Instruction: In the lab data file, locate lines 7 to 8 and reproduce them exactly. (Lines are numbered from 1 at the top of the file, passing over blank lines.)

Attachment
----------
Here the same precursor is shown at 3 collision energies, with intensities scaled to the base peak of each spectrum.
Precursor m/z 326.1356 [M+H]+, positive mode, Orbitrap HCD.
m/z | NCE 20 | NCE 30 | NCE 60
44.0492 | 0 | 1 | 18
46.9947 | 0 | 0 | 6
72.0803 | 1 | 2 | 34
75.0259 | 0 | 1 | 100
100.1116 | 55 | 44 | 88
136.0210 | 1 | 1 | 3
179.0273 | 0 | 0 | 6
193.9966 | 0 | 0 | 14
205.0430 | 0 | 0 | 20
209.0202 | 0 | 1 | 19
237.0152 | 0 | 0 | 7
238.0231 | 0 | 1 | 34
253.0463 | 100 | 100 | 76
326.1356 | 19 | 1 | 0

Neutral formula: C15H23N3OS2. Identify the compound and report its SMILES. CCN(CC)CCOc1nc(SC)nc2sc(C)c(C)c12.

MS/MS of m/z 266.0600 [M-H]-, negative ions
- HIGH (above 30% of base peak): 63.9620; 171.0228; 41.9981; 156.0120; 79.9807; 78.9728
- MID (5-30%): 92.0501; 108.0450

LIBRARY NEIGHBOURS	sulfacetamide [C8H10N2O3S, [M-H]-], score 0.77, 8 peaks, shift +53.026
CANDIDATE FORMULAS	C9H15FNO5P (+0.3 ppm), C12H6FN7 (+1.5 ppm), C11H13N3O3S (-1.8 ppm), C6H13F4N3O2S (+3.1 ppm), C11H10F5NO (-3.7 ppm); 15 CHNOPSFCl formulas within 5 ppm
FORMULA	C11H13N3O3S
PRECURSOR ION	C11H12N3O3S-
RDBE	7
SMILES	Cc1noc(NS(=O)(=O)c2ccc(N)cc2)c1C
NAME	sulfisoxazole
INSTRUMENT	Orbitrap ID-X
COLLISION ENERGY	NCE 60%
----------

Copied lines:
75.0259 | 0 | 1 | 100
100.1116 | 55 | 44 | 88